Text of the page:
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Why Does Cloudera *Really* Use HDFS?


Apparently, someone in Hadoop-land is getting worried about alternatives to HDFS, and has decided to address that fear via social media instead of code. Two days ago we had Daniel Abadi casting aspersions on Hadoop adapters. Today we have Charles Zedlewski explaining why Cloudera uses HDFS. He mentions a recent GigaOm article listing eight alternatives, and manages to come up with a couple more, but still manages to miss at least one. (Hint: what site are you reading right now?) He also makes a really weird comparison to the history of Linux, as though HDFS is the only option that’s open and hardware agnostic. What crap. Practically all of the alternatives share those qualities. He also makes some other misleading claims on HDFS’s behalf.

it has excellent … high availability (that’s right folks, drop the SPOF claims, you can download CDH4 here!)

That’s right, folks. After years of denying that the NameNode SPOF mattered, then more time wasted trying to push the problem off on someone else (e.g. shared SAN or NFS), HDFS finally has its very own high availability. Congratulations on reaching parity with the rest of the world. I’d hold off on “excellent” until more than a couple of real-world users have tried it, though.

[HDFS offers] Choice – Customers get to work with any leading hardware vendor and let the best possible price / performer win the decision, not whatever the vendor decided to bundle in.

Um, right. How many of those dozen-or-more alternatives can I not deploy on just as wide a range of hardware and operating systems as HDFS? A couple, maybe? Pure FUD.

Portability – It is possible for customers running Hadoop distributions based on HDFS to move between those different distributions without having to reformat the cluster or copy massive amounts of data.

This is also not an HDFS exclusive. Any of the alternatives that were developed outside the Hadoopiverse have this quality as well. If you have data in Cassandra or Ceph you can keep it in Cassandra or Ceph as you go Hadoop-distro shopping. The biggest data-portability wall here is HDFS’s, because it’s one of only two such systems (the other being MapR) that’s Hadoop-specific. It doesn’t even try to be a general-purpose filesystem or database. A tremendous amount of work has gone into several excellent tools to import data into HDFS, but that work wouldn’t even be necessary with some of the alternatives. That’s not just a waste of machine cycles; it’s also a waste of engineer cycles. If they hadn’t been stuck in the computer equivalent of shipping and receiving, the engineers who developed those tools might have created something even more awesome. I know some of them, and they’re certainly capable of it. Each application can write the data it generates using some set of interfaces. If HDFS isn’t one of those, or if HDFS through that interface is unbearably slow because the HDFS folks treat anything other than their own special snowflake as second class, then you’ll be the one copying massive amounts of data before you can analyze it . . . not just once, but every time.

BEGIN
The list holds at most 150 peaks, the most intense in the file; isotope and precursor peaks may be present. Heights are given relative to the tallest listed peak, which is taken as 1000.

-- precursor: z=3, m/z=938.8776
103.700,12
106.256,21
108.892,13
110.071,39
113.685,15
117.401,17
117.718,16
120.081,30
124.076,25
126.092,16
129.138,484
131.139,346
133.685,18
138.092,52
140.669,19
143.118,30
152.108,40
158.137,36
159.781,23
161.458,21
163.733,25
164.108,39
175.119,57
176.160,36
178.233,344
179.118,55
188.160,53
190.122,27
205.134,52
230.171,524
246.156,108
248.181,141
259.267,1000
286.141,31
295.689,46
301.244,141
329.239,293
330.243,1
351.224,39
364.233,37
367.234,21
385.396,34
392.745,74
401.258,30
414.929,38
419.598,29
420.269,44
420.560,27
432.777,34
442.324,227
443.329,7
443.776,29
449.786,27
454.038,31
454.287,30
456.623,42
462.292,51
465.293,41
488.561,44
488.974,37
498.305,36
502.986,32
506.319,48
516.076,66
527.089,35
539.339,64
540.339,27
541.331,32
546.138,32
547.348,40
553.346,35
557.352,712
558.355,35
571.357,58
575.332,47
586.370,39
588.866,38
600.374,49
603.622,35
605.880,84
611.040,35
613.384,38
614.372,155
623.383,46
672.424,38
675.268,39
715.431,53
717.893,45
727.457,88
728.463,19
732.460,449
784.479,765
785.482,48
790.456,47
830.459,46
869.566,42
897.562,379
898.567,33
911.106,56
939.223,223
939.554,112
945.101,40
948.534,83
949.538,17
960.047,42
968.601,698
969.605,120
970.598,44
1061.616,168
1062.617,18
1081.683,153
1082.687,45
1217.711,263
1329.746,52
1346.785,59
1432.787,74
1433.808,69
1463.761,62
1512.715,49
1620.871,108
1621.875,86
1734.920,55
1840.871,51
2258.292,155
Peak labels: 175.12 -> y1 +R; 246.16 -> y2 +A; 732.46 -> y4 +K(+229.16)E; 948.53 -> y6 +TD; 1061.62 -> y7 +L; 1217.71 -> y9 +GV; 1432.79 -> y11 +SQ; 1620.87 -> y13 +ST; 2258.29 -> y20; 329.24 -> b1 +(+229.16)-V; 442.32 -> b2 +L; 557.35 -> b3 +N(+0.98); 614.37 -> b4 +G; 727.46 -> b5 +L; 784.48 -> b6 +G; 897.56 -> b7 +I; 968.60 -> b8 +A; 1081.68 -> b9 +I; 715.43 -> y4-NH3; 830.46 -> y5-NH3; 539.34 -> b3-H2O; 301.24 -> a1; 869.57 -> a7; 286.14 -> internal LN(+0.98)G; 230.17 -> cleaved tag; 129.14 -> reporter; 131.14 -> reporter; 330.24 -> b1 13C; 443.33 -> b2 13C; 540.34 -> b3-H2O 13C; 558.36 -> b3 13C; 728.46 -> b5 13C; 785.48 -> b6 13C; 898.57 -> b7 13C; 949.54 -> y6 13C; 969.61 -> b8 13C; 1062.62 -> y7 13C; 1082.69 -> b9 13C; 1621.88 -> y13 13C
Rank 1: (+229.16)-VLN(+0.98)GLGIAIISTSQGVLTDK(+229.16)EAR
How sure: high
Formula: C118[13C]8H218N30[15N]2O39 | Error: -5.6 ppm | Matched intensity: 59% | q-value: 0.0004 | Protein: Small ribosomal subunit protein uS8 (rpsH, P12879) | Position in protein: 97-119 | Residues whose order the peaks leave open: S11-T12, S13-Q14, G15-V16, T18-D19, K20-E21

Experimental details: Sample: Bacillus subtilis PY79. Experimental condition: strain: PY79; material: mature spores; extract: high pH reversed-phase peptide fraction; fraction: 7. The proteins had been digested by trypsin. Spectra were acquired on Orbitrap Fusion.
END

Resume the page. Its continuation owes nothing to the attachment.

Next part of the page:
That brings us to performance, which is also interesting because Charles barely mentions it (tangentially in his “choice” point). Isn’t Hadoop supposed to be all about going fast? Why else would they take short cuts like telling the caller that a write is complete when in fact it has only been buffered to local disk? I’m not going to say HDFS is not fast, but many of the alternatives are provably faster. That’s why they’re the ones pushing data faster than any Hadoop installation ever has, on the world’s biggest systems. I’m sure Hadoop is there too, and so HDFS probably is too, but it’s not the thing actual applications are using. Why not?

I suspect that the real reason Cloudera uses HDFS is not anything Charles mentions. I don’t know why they built it originally, since some of the alternatives already existed and a few more were at least well along as new projects. Maybe it’s because they wanted something written in the same language/environment as the rest of Hadoop, so instead of contributing patches to an existing filesystem for the one new feature they needed (data-locality queries) they went and built their own not-quite-filesystem. Maybe it’s because they assumed that whatever GoogleFS did was The Right Thing, so they cloned it and then kept thinking that “one more workaround” would make it all that they had originally hoped. Either way, whether it was NIH syndrome or NIAG (Not Invented At Google) syndrome, it developed its own inertia.

At this point the issue is more likely to be familiarity. It’s what their engineers know, and it’s what their customers know. Both groups know how to tune it, and tune other things to work with it. Moving to something else would not only take a lot of effort but take people out of their comfort zones as well, and it would also open them up to questions about why they expended all those resources on a sub-optimal solution before. Of course they’re going to stick with it, and even double down, because they have no choice. The rest of us do.

UPDATE: Eric Baldeschwieler at HortonWorks has posted their response to the GigaOm article. In my opinion he does a much better job identifying the qualities that HDFS and any would-be competitors must have and measuring the alternatives against those qualities. We might disagree on some points (e.g. sequential I/O patterns are common and generally well optimized so why the hell should I/O systems design for Hadoop instead of the other way around?) but kudos for a generally excellent response.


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